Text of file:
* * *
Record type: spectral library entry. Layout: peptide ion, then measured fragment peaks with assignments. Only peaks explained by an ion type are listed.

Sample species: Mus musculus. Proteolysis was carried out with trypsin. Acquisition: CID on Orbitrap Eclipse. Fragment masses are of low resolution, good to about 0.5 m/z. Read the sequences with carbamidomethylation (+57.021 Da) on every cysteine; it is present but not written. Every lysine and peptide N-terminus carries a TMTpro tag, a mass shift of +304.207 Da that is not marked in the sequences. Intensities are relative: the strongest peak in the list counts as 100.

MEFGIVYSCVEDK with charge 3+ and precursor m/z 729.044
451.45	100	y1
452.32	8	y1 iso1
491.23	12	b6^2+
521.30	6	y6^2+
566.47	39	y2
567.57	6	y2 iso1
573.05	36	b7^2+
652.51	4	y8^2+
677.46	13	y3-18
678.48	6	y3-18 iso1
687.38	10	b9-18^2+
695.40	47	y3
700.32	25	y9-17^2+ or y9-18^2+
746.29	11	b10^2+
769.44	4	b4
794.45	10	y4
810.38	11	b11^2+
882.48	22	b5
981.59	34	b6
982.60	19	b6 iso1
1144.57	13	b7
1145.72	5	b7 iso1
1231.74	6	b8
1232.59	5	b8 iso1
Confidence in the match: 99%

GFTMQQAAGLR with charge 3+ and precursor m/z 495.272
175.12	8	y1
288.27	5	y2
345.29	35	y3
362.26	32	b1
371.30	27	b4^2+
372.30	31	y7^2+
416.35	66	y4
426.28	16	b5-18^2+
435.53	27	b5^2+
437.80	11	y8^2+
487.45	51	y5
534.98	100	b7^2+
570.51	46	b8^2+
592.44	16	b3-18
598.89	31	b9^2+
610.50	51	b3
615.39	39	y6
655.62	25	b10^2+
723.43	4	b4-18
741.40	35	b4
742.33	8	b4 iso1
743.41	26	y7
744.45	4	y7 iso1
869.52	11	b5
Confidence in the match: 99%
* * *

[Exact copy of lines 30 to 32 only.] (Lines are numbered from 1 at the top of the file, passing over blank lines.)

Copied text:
175.12	8	y1
288.27	5	y2
345.29	35	y3